Breadth trumps depth

//Breadth trumps depth

According to Teacher Tapp, 56% of teachers reckon their schools start GCSE courses at some point during Year 9.

Part of the justification for this approach is that Key Stage 3 has sometimes had a reputation for being a bit of an intellectual wasteland. In 2015, Ofsted publish a report entitled Key Stage 3: The wasted years? which argued that “in too many schools the quality of teaching and the rate of pupils’ progress and achievement were not good enough.” Clearly, doing something purposeful is an improvement over three years of colouring in, poster making and young adult class readers.

The other argument is that there is so much content that needs to be taught in order to adequately prepare students for the new GCSE specifications that then only way it’s possible is to begin a year earlier. Certainly, when it comes to subjects like triple science I have some sympathy; there really is a lot to get through. Also, the curriculum allocation given to some option subjects has been increasingly squeezed in order to give KS4 students ever greater time to study English and maths (arguably two of the subjects that need the extra time least). Teaching a subject like history in less than 5 hours a fortnight will be a challenge.

Now of course it would be incorrect to say a three-year KS3 is always better than a three-year KS4; you can do anything badly or well. But the fundamental principle here is that KS3 encourages breath – both within subjects and across the curriculum as a whole – whereas as KS4 necessitates studying subjects in increasing depth.

The way for forward is to identify the underpinning conceptual lens through which subject knowledge can be viewed. These will be different for every subject. In history conceptual ways of seeing include ‘narrative’ and ‘causation’. Cause and effect’ might also be a fundamental concept in geography but it will be different; instead thinking about how different historical events might have impacted on each other, students need to think about how different effects change the planet and how the earth effects how people live in it. ‘Narrative’ is also an important concept in English literature, but whereas in history students learn how stories are created to explain historical events, in English they need to see how writers create an internal reality by sequencing events in ways other than just the chronological. These ways of seeing the world can only really be taught be viewing as much of the subject domain through them as possible.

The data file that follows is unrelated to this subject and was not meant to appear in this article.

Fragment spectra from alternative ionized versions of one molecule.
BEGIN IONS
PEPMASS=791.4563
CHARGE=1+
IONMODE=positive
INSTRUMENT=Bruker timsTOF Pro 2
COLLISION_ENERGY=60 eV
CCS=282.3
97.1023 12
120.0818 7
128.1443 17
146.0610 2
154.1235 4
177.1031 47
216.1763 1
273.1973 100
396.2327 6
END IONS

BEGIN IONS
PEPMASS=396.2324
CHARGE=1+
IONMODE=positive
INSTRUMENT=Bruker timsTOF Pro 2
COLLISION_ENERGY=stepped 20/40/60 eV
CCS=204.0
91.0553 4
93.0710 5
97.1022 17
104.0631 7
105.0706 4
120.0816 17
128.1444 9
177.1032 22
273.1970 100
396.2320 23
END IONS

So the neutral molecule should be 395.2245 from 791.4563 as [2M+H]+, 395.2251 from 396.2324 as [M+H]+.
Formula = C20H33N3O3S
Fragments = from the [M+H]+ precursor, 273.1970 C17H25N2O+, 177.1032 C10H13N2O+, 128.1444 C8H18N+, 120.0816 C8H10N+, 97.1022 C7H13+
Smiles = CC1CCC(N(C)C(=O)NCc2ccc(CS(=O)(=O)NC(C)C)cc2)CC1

It’s perfectly possible to teach subjects like English and history in a way that leapfrogs from one area of detailed study to another omitting everything that connects them. When teaching A level, I was regularly struck by the fact that students would have performed well at GCSE whilst knowing only 2 or 3 plays or novels and a handful of poems. They would often know nothing about English literature.

Studying 3 or 4 topics in depth will mean there is little time to see how each area connects, but when we focus on breadth, we can introduce students to as much of our subject domains as possible. As each each new aspect of our subject is introduced, students build up increasingly robust, interconnected schema. The more they know, the easier they will find it to integrate each new detail. (More on how this process works here.) If we take the time to remind students of our subject’s conceptual understandings each time we introduce more breadth, the more quickly and easily they will add to their schema and, when we eventually focus on teaching certain topics in greater depth, the breadth of their schema will make it easier for them to acquire new details and layers of difficulty.

Failure to think like this runs counter to the interests of social justice. If we neglect breadth in favour of depth then those children who come to school knowing more will benefit. By ensuring all children know more about our subjects we advantage the least advantaged.

If we prioritise depth over breadth then students who succeed in our subjects are more likely to do so despite not because of the curriculum we teach.

2018-12-02T20:53:30+00:00

3 Comments

  1. Hugh Nicklin December 4, 2018 at 5:30 pm - Reply

    A problem is that History is treated as if it were like protein, where any given amount has the same effect. In reality it matters what you put in and leave out.

    • David Didau December 5, 2018 at 4:38 pm - Reply

      Well of course. Quality is at least as important as quantity.

  2. […] My contention is that if what we’re doing is not aligned with the aim of increasing the quantity and quality of what students know, then it’s likely to disproportionately benefit wealthy students. Those students who come into school with a fairly broad knowledge of the world are far less disadvantaged by misguided attempts to teach ‘skills’ or by focussing on depth before breadth. […]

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